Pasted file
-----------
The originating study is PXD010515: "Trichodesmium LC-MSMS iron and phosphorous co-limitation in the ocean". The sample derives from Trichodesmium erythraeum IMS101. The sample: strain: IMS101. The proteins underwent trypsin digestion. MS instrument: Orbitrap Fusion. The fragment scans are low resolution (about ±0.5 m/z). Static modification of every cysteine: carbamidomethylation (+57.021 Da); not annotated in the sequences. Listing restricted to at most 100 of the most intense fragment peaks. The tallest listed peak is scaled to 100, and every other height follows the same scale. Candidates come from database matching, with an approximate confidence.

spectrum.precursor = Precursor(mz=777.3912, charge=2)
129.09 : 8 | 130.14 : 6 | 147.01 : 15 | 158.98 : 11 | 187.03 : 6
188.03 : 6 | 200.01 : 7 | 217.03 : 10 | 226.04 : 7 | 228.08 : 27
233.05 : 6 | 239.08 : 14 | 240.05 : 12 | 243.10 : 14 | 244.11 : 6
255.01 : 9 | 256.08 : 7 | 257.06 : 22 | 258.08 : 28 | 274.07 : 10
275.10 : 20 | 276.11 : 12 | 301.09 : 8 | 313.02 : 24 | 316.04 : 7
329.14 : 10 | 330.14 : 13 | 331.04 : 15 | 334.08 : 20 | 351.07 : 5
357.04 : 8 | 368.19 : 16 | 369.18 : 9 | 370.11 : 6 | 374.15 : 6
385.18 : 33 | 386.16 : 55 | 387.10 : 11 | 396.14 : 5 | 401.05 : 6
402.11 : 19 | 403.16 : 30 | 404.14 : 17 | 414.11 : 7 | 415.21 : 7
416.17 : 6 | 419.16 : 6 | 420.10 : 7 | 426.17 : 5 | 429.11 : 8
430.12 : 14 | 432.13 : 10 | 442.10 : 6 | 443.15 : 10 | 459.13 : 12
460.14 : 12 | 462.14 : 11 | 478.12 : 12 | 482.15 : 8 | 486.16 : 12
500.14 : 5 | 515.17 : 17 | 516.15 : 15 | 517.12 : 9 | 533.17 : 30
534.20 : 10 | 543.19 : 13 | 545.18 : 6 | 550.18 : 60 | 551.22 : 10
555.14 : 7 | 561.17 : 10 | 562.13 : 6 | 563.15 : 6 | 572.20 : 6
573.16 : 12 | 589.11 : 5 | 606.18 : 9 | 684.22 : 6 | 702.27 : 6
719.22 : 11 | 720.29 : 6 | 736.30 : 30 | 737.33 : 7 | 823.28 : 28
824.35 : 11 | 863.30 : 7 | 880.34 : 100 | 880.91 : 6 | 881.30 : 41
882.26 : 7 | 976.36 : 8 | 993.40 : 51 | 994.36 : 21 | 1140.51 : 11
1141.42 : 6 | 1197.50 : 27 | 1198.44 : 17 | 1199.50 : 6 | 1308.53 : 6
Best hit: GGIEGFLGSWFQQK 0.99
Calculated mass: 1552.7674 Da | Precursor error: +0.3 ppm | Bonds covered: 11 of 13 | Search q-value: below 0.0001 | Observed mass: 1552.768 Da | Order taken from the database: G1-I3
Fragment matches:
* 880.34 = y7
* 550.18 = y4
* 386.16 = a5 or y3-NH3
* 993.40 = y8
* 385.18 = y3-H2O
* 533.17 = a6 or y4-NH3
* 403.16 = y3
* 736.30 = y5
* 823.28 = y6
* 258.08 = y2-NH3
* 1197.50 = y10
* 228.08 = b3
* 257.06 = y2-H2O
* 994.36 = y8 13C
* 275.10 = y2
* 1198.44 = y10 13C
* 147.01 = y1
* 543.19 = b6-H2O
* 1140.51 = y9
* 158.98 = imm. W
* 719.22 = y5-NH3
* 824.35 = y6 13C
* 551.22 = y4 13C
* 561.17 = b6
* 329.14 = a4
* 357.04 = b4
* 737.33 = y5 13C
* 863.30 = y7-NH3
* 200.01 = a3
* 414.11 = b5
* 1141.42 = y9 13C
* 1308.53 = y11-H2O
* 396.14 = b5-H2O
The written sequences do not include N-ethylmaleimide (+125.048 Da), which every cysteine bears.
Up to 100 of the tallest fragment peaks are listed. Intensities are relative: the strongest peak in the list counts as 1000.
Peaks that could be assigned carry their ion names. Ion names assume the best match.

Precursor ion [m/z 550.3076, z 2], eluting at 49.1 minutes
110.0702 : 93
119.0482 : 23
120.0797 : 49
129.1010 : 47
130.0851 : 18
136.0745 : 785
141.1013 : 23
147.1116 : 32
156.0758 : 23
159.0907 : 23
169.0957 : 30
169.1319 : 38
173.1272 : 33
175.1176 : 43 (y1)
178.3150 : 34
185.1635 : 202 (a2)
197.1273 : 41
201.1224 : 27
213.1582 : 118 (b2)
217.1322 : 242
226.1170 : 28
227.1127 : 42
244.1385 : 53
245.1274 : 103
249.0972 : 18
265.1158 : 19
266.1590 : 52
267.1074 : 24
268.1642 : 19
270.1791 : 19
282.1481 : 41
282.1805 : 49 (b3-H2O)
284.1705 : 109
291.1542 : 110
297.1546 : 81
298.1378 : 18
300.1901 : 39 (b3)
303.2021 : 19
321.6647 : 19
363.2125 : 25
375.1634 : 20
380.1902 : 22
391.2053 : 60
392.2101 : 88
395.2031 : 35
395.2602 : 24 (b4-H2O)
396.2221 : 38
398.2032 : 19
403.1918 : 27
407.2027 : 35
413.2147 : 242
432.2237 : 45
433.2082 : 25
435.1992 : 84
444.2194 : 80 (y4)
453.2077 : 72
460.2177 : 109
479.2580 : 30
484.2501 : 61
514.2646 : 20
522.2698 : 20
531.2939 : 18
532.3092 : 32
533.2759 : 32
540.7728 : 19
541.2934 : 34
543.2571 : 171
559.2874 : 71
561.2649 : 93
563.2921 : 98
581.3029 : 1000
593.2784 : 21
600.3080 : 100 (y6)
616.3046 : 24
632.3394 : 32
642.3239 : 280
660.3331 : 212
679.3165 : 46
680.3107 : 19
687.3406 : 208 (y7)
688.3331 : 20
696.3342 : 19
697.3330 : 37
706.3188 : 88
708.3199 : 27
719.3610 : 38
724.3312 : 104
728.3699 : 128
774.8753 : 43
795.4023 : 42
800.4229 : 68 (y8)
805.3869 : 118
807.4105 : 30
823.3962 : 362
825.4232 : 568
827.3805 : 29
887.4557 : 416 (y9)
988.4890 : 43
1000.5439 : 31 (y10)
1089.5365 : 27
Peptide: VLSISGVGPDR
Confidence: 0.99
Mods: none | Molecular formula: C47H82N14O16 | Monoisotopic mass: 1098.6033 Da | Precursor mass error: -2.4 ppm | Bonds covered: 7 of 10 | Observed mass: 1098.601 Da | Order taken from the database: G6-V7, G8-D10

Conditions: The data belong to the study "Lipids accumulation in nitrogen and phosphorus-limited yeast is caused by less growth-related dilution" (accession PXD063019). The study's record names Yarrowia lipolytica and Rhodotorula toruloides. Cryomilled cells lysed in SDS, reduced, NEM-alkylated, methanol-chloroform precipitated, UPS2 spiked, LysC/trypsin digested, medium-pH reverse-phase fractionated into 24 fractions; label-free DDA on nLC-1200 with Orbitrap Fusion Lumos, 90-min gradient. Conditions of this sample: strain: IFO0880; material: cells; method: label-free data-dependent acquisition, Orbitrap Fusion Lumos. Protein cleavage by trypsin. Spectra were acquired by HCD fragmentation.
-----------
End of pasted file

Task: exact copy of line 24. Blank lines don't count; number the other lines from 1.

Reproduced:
Calculated mass: 1552.7674 Da | Precursor error: +0.3 ppm | Bonds covered: 11 of 13 | Search q-value: below 0.0001 | Observed mass: 1552.768 Da | Order taken from the database: G1-I3